The Local Scenes and Global Culture of Psytrance (Routledge 2010) [now out in paperback]

Edited by Graham St John

 

Cover photo. Ozora 2009, Hungary. Alex Canazei

This lively textual symposium offers a rich harvest of formative research on the culture of global psytrance (psychedelic trance). As the first book to address the diverse transnationalism of this contemporary electronic dance music phenomenon, the collection hosts interdisciplinary research attending to psytrance as a product of intersecting local and global trajectories. With coverage of scenes in Goa, the UK, Israel, Japan, Italy, the US, Portugal, The Czech Republic and Australia, the collection features a dozen chapters from scholars researching psytrance in worldwide locations, employing various methods, within multiple disciplines. With chapters offering significant contributions to our understanding of globalization and music cultures, scene demise and transformation, ephemeral and cosmopolitan assemblages, counterculture and paradox, psychedelicization and genre, virtual tribes and the Internet, the carnivalesque and the aesthetics of nonsense, festivals and the logics of sacrifice, and other topics, Psytrance will strike interest across anthropology, sociology and studies in popular music, culture, media, history and religion.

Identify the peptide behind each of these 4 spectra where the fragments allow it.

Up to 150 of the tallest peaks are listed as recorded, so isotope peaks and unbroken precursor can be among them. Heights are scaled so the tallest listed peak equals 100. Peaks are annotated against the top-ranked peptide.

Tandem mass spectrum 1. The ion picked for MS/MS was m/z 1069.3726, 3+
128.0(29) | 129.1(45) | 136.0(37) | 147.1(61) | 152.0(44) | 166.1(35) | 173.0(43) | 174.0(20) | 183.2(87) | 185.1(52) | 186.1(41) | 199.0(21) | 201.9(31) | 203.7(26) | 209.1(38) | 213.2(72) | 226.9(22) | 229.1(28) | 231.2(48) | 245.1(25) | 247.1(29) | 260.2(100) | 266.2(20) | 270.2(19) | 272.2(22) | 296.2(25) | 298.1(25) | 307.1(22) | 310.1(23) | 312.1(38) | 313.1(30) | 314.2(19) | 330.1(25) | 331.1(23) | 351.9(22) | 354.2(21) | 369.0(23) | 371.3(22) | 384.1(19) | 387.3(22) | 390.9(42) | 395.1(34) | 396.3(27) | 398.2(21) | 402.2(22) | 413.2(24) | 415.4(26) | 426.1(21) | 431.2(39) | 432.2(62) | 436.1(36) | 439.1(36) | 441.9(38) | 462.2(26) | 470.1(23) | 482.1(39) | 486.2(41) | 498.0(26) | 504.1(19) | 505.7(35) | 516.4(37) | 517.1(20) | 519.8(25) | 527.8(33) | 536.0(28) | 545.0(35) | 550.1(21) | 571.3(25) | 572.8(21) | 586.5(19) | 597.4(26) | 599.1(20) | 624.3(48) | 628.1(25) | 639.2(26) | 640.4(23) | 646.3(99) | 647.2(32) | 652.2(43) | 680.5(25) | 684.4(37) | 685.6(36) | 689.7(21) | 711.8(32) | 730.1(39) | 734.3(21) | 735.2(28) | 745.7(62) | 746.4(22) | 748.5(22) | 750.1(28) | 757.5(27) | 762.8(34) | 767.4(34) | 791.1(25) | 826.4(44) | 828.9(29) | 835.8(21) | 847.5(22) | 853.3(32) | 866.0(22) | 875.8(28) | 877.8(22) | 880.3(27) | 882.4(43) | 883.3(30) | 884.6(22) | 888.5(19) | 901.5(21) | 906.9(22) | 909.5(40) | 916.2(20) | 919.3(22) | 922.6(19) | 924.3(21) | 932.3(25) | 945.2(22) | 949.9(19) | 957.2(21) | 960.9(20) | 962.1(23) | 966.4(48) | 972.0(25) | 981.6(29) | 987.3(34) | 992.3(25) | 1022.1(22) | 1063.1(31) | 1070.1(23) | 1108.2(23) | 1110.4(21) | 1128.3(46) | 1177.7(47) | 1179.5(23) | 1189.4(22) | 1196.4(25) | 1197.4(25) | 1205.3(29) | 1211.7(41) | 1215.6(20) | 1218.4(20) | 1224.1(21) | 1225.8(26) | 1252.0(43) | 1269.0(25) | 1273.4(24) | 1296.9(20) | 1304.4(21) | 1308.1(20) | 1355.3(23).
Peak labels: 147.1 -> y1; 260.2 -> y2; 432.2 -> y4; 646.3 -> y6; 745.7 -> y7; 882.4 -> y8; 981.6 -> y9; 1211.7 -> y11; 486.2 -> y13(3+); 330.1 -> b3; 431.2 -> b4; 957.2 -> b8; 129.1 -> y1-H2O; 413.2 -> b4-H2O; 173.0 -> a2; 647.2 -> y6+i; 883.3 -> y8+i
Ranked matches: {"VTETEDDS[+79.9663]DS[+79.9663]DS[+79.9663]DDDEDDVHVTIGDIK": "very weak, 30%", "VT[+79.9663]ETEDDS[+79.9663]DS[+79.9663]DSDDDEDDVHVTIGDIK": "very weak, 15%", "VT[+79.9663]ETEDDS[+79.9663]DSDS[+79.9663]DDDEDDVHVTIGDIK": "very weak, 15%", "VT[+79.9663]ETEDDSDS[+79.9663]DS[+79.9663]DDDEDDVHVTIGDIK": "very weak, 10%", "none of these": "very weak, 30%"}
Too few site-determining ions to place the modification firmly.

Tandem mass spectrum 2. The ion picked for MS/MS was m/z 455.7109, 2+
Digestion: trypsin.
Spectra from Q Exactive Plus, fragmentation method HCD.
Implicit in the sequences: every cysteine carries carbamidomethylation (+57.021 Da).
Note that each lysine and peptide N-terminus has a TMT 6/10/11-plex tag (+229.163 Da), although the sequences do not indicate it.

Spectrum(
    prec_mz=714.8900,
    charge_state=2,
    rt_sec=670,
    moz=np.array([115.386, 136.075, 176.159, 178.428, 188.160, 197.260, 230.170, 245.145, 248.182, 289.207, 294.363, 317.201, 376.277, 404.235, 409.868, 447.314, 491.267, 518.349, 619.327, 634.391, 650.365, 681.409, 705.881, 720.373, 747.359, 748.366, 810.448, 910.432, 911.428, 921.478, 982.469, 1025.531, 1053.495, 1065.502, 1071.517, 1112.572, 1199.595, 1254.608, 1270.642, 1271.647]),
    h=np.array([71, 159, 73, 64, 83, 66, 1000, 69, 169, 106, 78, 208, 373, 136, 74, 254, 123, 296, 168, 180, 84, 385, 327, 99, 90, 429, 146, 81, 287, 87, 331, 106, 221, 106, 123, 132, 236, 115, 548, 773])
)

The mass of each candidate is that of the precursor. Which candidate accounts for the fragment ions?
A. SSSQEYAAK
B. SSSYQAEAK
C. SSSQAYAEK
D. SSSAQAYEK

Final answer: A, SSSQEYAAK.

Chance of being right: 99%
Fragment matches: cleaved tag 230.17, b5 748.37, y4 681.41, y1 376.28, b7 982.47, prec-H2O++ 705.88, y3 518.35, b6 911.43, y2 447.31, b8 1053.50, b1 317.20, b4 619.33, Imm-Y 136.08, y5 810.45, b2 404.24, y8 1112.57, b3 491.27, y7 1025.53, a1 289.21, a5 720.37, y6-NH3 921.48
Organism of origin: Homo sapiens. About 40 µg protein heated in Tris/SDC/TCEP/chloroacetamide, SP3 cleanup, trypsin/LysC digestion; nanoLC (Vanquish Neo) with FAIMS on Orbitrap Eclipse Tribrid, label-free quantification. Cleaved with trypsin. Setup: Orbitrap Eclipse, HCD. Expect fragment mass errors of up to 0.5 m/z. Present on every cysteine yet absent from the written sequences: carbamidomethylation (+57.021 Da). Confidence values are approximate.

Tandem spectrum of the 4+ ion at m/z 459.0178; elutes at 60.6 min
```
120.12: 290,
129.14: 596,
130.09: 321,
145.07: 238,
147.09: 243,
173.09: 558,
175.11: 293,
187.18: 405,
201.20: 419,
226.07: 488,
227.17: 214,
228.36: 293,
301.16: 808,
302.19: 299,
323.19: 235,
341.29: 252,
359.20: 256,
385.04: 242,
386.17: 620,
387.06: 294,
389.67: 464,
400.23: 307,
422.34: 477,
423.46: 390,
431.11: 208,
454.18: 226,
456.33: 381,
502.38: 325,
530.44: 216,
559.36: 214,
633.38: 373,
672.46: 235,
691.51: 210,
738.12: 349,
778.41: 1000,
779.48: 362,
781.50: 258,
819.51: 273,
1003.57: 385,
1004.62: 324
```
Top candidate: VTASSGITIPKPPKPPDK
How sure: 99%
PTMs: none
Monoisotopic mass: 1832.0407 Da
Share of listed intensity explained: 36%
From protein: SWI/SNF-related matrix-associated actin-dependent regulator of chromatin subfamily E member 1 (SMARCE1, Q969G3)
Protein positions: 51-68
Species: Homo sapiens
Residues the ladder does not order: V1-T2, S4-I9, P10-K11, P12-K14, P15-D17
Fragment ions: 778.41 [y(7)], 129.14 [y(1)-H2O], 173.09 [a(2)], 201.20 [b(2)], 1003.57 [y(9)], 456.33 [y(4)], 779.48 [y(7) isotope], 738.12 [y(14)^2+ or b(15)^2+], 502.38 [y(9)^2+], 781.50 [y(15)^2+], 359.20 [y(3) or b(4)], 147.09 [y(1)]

Rooted in Full Moon parties held on the beaches of Goa, India, since the 1960s and incubated within Goa trance scenes flourishing around the world in the mid-1990s, psytrance culture has mushroomed globally over the past decade. Indebted to 1960s psychedelia, sharing music production technologies and DJ techniques with electronic dance music scenes, and harnessing the communication capabilities of the Internet, psytrance would develop distinctive sonic and visual aesthetics, organizations and events, discourse and practice. This cultural proliferation would depend upon the growth of exotic sites of travel, exchange and performance (e.g. Goa, Thailand and Bahia, Brazil), and scene formation in cosmopolitan capitals world-wide. With events attracting enthusiasts from dozens of nations, by 2000 psytrance festivals had become what were likely the most culturally diverse music and dance events on the planet. By 2010, psytrance music, style and textile fashions are evident in scenes the world over. Exploring psytrance from its 1960s roots and emergence in Goa to its subsequent proliferation and translation among transnational populations the book opens the way for the study of psytrance.

 

CONTENTS

Psytrance: An Introduction. Graham St John

I Goa Trance

1. Goa is a State of Mind: On the Ephemerality of Psychedelic Social Emplacements. Luther Elliott
2. The Decline of Electronic Dance Scenes: The Case of Psytrance in Goa. Anthony D’Andrea
3. The Ghost of Goa Trance: A Retrospective. Arun Saldanha

II Global Psytrance

4. Infinite Noise Spirals: Psytrance as Cosmopolitan Emotion. Hillegonda Rietveld
5. Psychedelic Trance Music Making in the UK: Rhizomatic Craftsmanship and the Global Market Place. Charles de Ledesma
6. Re-evaluating Musical Genre in UK Psytrance. Robin Lindop
7. (En)Countering the Beat: Paradox in Israeli Psytrance. Joshua I. Schmidt

III Liminal Culture

8. DemenCZe: Psychedelic Madhouse in the Czech Republic. Botond Vitos